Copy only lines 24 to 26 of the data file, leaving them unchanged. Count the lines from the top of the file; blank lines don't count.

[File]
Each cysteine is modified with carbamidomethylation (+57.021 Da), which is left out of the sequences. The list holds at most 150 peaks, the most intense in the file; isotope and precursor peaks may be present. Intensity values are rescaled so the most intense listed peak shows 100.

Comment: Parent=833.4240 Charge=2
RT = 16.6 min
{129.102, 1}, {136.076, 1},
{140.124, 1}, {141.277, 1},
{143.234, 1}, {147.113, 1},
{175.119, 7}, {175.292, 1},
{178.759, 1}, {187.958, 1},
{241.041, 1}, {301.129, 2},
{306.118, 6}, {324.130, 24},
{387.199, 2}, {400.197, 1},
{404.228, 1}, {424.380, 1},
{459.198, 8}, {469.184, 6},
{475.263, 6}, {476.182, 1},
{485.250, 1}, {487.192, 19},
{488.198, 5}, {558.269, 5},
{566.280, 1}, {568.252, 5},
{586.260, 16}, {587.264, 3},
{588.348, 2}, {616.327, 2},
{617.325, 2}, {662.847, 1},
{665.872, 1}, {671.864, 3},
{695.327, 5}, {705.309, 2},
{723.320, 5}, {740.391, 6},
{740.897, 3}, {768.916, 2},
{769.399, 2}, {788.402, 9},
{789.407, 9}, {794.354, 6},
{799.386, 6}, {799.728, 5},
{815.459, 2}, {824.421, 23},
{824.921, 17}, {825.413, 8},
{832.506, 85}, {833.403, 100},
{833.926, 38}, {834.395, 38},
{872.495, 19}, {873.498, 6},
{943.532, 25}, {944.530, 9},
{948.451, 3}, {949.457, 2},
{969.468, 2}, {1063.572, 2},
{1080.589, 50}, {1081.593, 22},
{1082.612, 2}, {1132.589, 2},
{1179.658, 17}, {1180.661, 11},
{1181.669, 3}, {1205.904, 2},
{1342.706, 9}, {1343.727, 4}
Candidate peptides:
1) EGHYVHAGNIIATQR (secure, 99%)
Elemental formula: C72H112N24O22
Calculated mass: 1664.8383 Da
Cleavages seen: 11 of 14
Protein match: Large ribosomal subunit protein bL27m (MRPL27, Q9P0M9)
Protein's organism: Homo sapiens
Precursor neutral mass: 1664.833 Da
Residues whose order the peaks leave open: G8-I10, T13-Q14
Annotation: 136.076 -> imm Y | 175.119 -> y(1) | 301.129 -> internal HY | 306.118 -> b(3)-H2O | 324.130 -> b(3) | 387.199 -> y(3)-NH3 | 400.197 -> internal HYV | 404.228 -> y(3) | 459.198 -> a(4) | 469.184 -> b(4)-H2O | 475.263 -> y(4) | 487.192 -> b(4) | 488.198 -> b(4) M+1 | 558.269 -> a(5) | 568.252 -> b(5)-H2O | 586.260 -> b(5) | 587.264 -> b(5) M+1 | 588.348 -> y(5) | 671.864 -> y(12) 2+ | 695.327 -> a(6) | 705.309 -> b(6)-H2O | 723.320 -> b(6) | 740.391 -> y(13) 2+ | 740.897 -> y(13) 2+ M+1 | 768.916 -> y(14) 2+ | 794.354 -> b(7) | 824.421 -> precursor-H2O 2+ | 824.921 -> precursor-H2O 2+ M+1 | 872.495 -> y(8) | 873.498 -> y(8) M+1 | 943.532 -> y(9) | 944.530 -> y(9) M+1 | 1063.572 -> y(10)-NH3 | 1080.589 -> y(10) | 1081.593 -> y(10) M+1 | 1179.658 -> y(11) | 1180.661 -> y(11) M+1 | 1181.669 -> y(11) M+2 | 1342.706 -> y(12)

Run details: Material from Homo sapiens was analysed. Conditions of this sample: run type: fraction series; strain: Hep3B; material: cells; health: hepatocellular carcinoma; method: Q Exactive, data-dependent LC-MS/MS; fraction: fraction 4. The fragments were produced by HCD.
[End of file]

{740.897, 3}, {768.916, 2},
{769.399, 2}, {788.402, 9},
{789.407, 9}, {794.354, 6},